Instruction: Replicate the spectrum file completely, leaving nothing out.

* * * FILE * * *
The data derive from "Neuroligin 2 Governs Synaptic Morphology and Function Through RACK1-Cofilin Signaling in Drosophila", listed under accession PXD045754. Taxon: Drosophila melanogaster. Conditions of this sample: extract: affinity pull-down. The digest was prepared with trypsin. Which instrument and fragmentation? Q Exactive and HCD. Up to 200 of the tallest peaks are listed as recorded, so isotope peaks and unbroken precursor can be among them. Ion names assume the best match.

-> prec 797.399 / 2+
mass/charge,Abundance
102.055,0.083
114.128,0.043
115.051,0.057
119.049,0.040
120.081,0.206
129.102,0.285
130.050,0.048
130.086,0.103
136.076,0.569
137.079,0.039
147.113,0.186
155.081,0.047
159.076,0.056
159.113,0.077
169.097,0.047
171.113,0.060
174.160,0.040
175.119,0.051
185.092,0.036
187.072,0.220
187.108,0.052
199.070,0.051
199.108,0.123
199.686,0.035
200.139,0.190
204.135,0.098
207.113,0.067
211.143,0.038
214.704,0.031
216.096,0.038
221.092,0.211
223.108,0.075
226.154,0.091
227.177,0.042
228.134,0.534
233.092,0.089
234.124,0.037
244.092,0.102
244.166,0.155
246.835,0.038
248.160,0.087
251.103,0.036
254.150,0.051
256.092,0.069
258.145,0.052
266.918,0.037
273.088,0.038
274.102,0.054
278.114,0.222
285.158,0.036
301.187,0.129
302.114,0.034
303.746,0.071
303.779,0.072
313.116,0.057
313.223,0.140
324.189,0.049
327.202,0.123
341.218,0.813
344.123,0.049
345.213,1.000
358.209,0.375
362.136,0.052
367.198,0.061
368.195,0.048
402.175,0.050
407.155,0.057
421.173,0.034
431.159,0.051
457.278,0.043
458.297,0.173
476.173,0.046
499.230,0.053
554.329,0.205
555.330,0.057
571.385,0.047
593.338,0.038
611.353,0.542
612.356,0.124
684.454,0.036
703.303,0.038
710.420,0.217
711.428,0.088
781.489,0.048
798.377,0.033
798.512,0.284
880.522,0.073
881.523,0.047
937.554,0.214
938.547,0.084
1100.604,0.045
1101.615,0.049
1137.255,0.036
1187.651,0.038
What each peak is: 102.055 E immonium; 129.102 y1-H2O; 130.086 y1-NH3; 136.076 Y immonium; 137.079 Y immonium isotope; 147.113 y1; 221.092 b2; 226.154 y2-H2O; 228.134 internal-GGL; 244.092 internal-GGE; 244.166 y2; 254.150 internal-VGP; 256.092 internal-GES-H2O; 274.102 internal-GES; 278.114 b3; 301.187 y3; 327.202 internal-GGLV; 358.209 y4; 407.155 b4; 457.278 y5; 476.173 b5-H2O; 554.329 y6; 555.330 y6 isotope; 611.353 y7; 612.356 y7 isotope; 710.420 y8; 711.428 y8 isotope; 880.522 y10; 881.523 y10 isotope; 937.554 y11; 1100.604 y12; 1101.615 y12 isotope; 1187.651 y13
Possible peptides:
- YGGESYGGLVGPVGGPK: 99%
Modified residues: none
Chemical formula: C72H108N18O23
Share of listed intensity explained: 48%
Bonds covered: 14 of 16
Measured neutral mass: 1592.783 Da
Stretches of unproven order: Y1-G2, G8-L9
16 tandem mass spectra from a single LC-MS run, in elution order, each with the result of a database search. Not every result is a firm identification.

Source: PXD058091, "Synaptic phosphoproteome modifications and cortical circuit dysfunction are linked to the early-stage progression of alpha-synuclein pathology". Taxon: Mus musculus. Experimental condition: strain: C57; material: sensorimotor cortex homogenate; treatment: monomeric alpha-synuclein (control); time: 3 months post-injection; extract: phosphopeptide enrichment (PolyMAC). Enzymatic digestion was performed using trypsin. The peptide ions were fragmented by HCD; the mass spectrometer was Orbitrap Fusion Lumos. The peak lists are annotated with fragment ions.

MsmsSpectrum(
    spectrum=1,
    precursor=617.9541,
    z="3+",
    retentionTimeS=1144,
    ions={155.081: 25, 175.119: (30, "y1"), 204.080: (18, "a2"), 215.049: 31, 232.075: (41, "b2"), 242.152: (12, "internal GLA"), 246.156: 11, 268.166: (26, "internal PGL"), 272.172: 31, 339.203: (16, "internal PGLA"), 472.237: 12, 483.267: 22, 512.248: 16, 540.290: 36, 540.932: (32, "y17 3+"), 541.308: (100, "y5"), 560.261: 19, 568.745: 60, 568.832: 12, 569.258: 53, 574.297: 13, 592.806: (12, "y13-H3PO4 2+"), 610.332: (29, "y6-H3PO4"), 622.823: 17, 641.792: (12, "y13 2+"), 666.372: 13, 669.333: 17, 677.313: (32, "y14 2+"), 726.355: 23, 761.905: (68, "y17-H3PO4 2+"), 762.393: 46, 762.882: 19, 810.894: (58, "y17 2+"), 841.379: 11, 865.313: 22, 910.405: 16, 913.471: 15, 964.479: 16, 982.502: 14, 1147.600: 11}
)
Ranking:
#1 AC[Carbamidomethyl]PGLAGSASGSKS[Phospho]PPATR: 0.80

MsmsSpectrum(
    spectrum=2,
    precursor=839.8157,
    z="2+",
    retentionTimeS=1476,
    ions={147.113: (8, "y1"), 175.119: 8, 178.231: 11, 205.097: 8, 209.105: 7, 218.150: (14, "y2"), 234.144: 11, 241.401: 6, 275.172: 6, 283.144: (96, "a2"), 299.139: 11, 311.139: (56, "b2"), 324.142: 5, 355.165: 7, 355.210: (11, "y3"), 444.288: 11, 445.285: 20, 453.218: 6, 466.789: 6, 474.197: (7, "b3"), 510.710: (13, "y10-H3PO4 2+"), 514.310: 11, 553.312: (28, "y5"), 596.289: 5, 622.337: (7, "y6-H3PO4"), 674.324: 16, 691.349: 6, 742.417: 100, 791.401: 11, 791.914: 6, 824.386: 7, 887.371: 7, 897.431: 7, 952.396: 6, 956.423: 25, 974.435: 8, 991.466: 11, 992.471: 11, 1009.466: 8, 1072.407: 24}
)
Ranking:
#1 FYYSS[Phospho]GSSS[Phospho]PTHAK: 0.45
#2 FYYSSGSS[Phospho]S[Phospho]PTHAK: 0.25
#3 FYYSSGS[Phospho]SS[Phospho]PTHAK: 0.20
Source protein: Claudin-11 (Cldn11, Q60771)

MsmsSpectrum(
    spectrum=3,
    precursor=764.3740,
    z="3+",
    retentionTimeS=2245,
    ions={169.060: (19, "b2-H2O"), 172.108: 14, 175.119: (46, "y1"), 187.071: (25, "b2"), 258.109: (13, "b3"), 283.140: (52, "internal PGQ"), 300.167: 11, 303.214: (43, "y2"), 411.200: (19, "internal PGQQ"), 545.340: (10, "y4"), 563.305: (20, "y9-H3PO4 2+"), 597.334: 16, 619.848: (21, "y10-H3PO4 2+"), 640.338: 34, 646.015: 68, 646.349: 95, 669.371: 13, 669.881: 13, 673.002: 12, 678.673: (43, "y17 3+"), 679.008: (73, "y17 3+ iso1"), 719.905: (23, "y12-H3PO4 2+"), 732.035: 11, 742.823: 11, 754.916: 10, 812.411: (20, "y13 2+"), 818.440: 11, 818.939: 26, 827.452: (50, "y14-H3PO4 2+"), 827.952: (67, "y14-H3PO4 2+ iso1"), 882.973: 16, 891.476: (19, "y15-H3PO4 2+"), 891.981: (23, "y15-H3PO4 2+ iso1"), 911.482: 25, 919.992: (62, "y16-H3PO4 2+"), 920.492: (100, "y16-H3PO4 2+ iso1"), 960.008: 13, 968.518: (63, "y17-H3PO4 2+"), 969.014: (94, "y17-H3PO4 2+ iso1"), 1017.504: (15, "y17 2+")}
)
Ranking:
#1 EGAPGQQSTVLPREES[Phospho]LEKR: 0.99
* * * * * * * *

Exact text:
The data derive from "Neuroligin 2 Governs Synaptic Morphology and Function Through RACK1-Cofilin Signaling in Drosophila", listed under accession PXD045754. Taxon: Drosophila melanogaster. Conditions of this sample: extract: affinity pull-down. The digest was prepared with trypsin. Which instrument and fragmentation? Q Exactive and HCD. Up to 200 of the tallest peaks are listed as recorded, so isotope peaks and unbroken precursor can be among them. Ion names assume the best match.

-> prec 797.399 / 2+
mass/charge,Abundance
102.055,0.083
114.128,0.043
115.051,0.057
119.049,0.040
120.081,0.206
129.102,0.285
130.050,0.048
130.086,0.103
136.076,0.569
137.079,0.039
147.113,0.186
155.081,0.047
159.076,0.056
159.113,0.077
169.097,0.047
171.113,0.060
174.160,0.040
175.119,0.051
185.092,0.036
187.072,0.220
187.108,0.052
199.070,0.051
199.108,0.123
199.686,0.035
200.139,0.190
204.135,0.098
207.113,0.067
211.143,0.038
214.704,0.031
216.096,0.038
221.092,0.211
223.108,0.075
226.154,0.091
227.177,0.042
228.134,0.534
233.092,0.089
234.124,0.037
244.092,0.102
244.166,0.155
246.835,0.038
248.160,0.087
251.103,0.036
254.150,0.051
256.092,0.069
258.145,0.052
266.918,0.037
273.088,0.038
274.102,0.054
278.114,0.222
285.158,0.036
301.187,0.129
302.114,0.034
303.746,0.071
303.779,0.072
313.116,0.057
313.223,0.140
324.189,0.049
327.202,0.123
341.218,0.813
344.123,0.049
345.213,1.000
358.209,0.375
362.136,0.052
367.198,0.061
368.195,0.048
402.175,0.050
407.155,0.057
421.173,0.034
431.159,0.051
457.278,0.043
458.297,0.173
476.173,0.046
499.230,0.053
554.329,0.205
555.330,0.057
571.385,0.047
593.338,0.038
611.353,0.542
612.356,0.124
684.454,0.036
703.303,0.038
710.420,0.217
711.428,0.088
781.489,0.048
798.377,0.033
798.512,0.284
880.522,0.073
881.523,0.047
937.554,0.214
938.547,0.084
1100.604,0.045
1101.615,0.049
1137.255,0.036
1187.651,0.038
What each peak is: 102.055 E immonium; 129.102 y1-H2O; 130.086 y1-NH3; 136.076 Y immonium; 137.079 Y immonium isotope; 147.113 y1; 221.092 b2; 226.154 y2-H2O; 228.134 internal-GGL; 244.092 internal-GGE; 244.166 y2; 254.150 internal-VGP; 256.092 internal-GES-H2O; 274.102 internal-GES; 278.114 b3; 301.187 y3; 327.202 internal-GGLV; 358.209 y4; 407.155 b4; 457.278 y5; 476.173 b5-H2O; 554.329 y6; 555.330 y6 isotope; 611.353 y7; 612.356 y7 isotope; 710.420 y8; 711.428 y8 isotope; 880.522 y10; 881.523 y10 isotope; 937.554 y11; 1100.604 y12; 1101.615 y12 isotope; 1187.651 y13
Possible peptides:
- YGGESYGGLVGPVGGPK: 99%
Modified residues: none
Chemical formula: C72H108N18O23
Share of listed intensity explained: 48%
Bonds covered: 14 of 16
Measured neutral mass: 1592.783 Da
Stretches of unproven order: Y1-G2, G8-L9
16 tandem mass spectra from a single LC-MS run, in elution order, each with the result of a database search. Not every result is a firm identification.

Source: PXD058091, "Synaptic phosphoproteome modifications and cortical circuit dysfunction are linked to the early-stage progression of alpha-synuclein pathology". Taxon: Mus musculus. Experimental condition: strain: C57; material: sensorimotor cortex homogenate; treatment: monomeric alpha-synuclein (control); time: 3 months post-injection; extract: phosphopeptide enrichment (PolyMAC). Enzymatic digestion was performed using trypsin. The peptide ions were fragmented by HCD; the mass spectrometer was Orbitrap Fusion Lumos. The peak lists are annotated with fragment ions.

MsmsSpectrum(
    spectrum=1,
    precursor=617.9541,
    z="3+",
    retentionTimeS=1144,
    ions={155.081: 25, 175.119: (30, "y1"), 204.080: (18, "a2"), 215.049: 31, 232.075: (41, "b2"), 242.152: (12, "internal GLA"), 246.156: 11, 268.166: (26, "internal PGL"), 272.172: 31, 339.203: (16, "internal PGLA"), 472.237: 12, 483.267: 22, 512.248: 16, 540.290: 36, 540.932: (32, "y17 3+"), 541.308: (100, "y5"), 560.261: 19, 568.745: 60, 568.832: 12, 569.258: 53, 574.297: 13, 592.806: (12, "y13-H3PO4 2+"), 610.332: (29, "y6-H3PO4"), 622.823: 17, 641.792: (12, "y13 2+"), 666.372: 13, 669.333: 17, 677.313: (32, "y14 2+"), 726.355: 23, 761.905: (68, "y17-H3PO4 2+"), 762.393: 46, 762.882: 19, 810.894: (58, "y17 2+"), 841.379: 11, 865.313: 22, 910.405: 16, 913.471: 15, 964.479: 16, 982.502: 14, 1147.600: 11}
)
Ranking:
#1 AC[Carbamidomethyl]PGLAGSASGSKS[Phospho]PPATR: 0.80

MsmsSpectrum(
    spectrum=2,
    precursor=839.8157,
    z="2+",
    retentionTimeS=1476,
    ions={147.113: (8, "y1"), 175.119: 8, 178.231: 11, 205.097: 8, 209.105: 7, 218.150: (14, "y2"), 234.144: 11, 241.401: 6, 275.172: 6, 283.144: (96, "a2"), 299.139: 11, 311.139: (56, "b2"), 324.142: 5, 355.165: 7, 355.210: (11, "y3"), 444.288: 11, 445.285: 20, 453.218: 6, 466.789: 6, 474.197: (7, "b3"), 510.710: (13, "y10-H3PO4 2+"), 514.310: 11, 553.312: (28, "y5"), 596.289: 5, 622.337: (7, "y6-H3PO4"), 674.324: 16, 691.349: 6, 742.417: 100, 791.401: 11, 791.914: 6, 824.386: 7, 887.371: 7, 897.431: 7, 952.396: 6, 956.423: 25, 974.435: 8, 991.466: 11, 992.471: 11, 1009.466: 8, 1072.407: 24}
)
Ranking:
#1 FYYSS[Phospho]GSSS[Phospho]PTHAK: 0.45
#2 FYYSSGSS[Phospho]S[Phospho]PTHAK: 0.25
#3 FYYSSGS[Phospho]SS[Phospho]PTHAK: 0.20
Source protein: Claudin-11 (Cldn11, Q60771)

MsmsSpectrum(
    spectrum=3,
    precursor=764.3740,
    z="3+",
    retentionTimeS=2245,
    ions={169.060: (19, "b2-H2O"), 172.108: 14, 175.119: (46, "y1"), 187.071: (25, "b2"), 258.109: (13, "b3"), 283.140: (52, "internal PGQ"), 300.167: 11, 303.214: (43, "y2"), 411.200: (19, "internal PGQQ"), 545.340: (10, "y4"), 563.305: (20, "y9-H3PO4 2+"), 597.334: 16, 619.848: (21, "y10-H3PO4 2+"), 640.338: 34, 646.015: 68, 646.349: 95, 669.371: 13, 669.881: 13, 673.002: 12, 678.673: (43, "y17 3+"), 679.008: (73, "y17 3+ iso1"), 719.905: (23, "y12-H3PO4 2+"), 732.035: 11, 742.823: 11, 754.916: 10, 812.411: (20, "y13 2+"), 818.440: 11, 818.939: 26, 827.452: (50, "y14-H3PO4 2+"), 827.952: (67, "y14-H3PO4 2+ iso1"), 882.973: 16, 891.476: (19, "y15-H3PO4 2+"), 891.981: (23, "y15-H3PO4 2+ iso1"), 911.482: 25, 919.992: (62, "y16-H3PO4 2+"), 920.492: (100, "y16-H3PO4 2+ iso1"), 960.008: 13, 968.518: (63, "y17-H3PO4 2+"), 969.014: (94, "y17-H3PO4 2+ iso1"), 1017.504: (15, "y17 2+")}
)
Ranking:
#1 EGAPGQQSTVLPREES[Phospho]LEKR: 0.99